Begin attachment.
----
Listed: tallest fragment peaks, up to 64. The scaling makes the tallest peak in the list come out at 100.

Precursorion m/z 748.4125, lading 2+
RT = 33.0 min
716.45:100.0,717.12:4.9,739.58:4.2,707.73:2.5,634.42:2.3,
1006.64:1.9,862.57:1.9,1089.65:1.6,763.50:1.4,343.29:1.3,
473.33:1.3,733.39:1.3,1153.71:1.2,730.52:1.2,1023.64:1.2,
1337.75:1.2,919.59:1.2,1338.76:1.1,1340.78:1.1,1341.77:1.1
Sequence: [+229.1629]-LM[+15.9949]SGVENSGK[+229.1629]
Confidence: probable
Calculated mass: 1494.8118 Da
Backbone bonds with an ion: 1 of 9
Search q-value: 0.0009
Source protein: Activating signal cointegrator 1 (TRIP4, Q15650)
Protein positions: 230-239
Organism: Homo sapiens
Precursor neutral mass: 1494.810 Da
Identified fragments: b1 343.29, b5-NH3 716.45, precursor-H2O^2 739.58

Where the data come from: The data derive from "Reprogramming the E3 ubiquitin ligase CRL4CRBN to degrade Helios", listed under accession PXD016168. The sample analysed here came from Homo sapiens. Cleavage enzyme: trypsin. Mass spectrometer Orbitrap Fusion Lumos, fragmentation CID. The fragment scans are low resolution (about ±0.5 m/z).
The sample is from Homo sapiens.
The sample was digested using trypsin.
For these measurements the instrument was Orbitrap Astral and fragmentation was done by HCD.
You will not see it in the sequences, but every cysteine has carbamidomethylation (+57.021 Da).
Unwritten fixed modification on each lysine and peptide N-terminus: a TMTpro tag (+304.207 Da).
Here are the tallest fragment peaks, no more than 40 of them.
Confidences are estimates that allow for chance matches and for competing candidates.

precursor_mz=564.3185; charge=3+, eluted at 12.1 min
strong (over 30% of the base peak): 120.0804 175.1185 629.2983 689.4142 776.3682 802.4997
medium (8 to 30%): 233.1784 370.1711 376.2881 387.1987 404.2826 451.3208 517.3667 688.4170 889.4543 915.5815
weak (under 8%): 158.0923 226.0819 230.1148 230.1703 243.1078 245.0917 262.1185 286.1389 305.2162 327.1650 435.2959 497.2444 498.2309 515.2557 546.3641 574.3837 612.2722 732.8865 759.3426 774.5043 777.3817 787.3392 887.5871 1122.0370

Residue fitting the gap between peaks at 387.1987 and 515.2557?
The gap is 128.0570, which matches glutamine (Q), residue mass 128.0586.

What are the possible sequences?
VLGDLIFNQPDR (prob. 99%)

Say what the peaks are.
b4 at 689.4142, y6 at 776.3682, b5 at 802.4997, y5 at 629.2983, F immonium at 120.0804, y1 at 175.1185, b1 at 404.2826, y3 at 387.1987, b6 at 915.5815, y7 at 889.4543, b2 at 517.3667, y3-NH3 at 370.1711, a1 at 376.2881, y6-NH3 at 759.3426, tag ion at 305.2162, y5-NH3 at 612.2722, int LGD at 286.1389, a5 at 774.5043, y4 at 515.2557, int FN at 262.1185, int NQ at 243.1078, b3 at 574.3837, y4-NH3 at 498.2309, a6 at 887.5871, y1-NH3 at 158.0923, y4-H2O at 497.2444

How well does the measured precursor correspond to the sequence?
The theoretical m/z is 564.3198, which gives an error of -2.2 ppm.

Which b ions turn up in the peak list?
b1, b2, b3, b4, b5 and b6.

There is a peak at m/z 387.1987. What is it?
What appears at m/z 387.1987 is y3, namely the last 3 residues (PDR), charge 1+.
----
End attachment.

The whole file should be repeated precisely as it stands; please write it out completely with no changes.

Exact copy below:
Listed: tallest fragment peaks, up to 64. The scaling makes the tallest peak in the list come out at 100.

Precursorion m/z 748.4125, lading 2+
RT = 33.0 min
716.45:100.0,717.12:4.9,739.58:4.2,707.73:2.5,634.42:2.3,
1006.64:1.9,862.57:1.9,1089.65:1.6,763.50:1.4,343.29:1.3,
473.33:1.3,733.39:1.3,1153.71:1.2,730.52:1.2,1023.64:1.2,
1337.75:1.2,919.59:1.2,1338.76:1.1,1340.78:1.1,1341.77:1.1
Sequence: [+229.1629]-LM[+15.9949]SGVENSGK[+229.1629]
Confidence: probable
Calculated mass: 1494.8118 Da
Backbone bonds with an ion: 1 of 9
Search q-value: 0.0009
Source protein: Activating signal cointegrator 1 (TRIP4, Q15650)
Protein positions: 230-239
Organism: Homo sapiens
Precursor neutral mass: 1494.810 Da
Identified fragments: b1 343.29, b5-NH3 716.45, precursor-H2O^2 739.58

Where the data come from: The data derive from "Reprogramming the E3 ubiquitin ligase CRL4CRBN to degrade Helios", listed under accession PXD016168. The sample analysed here came from Homo sapiens. Cleavage enzyme: trypsin. Mass spectrometer Orbitrap Fusion Lumos, fragmentation CID. The fragment scans are low resolution (about ±0.5 m/z).
The sample is from Homo sapiens.
The sample was digested using trypsin.
For these measurements the instrument was Orbitrap Astral and fragmentation was done by HCD.
You will not see it in the sequences, but every cysteine has carbamidomethylation (+57.021 Da).
Unwritten fixed modification on each lysine and peptide N-terminus: a TMTpro tag (+304.207 Da).
Here are the tallest fragment peaks, no more than 40 of them.
Confidences are estimates that allow for chance matches and for competing candidates.

precursor_mz=564.3185; charge=3+, eluted at 12.1 min
strong (over 30% of the base peak): 120.0804 175.1185 629.2983 689.4142 776.3682 802.4997
medium (8 to 30%): 233.1784 370.1711 376.2881 387.1987 404.2826 451.3208 517.3667 688.4170 889.4543 915.5815
weak (under 8%): 158.0923 226.0819 230.1148 230.1703 243.1078 245.0917 262.1185 286.1389 305.2162 327.1650 435.2959 497.2444 498.2309 515.2557 546.3641 574.3837 612.2722 732.8865 759.3426 774.5043 777.3817 787.3392 887.5871 1122.0370

Residue fitting the gap between peaks at 387.1987 and 515.2557?
The gap is 128.0570, which matches glutamine (Q), residue mass 128.0586.

What are the possible sequences?
VLGDLIFNQPDR (prob. 99%)

Say what the peaks are.
b4 at 689.4142, y6 at 776.3682, b5 at 802.4997, y5 at 629.2983, F immonium at 120.0804, y1 at 175.1185, b1 at 404.2826, y3 at 387.1987, b6 at 915.5815, y7 at 889.4543, b2 at 517.3667, y3-NH3 at 370.1711, a1 at 376.2881, y6-NH3 at 759.3426, tag ion at 305.2162, y5-NH3 at 612.2722, int LGD at 286.1389, a5 at 774.5043, y4 at 515.2557, int FN at 262.1185, int NQ at 243.1078, b3 at 574.3837, y4-NH3 at 498.2309, a6 at 887.5871, y1-NH3 at 158.0923, y4-H2O at 497.2444

How well does the measured precursor correspond to the sequence?
The theoretical m/z is 564.3198, which gives an error of -2.2 ppm.

Which b ions turn up in the peak list?
b1, b2, b3, b4, b5 and b6.

There is a peak at m/z 387.1987. What is it?
What appears at m/z 387.1987 is y3, namely the last 3 residues (PDR), charge 1+.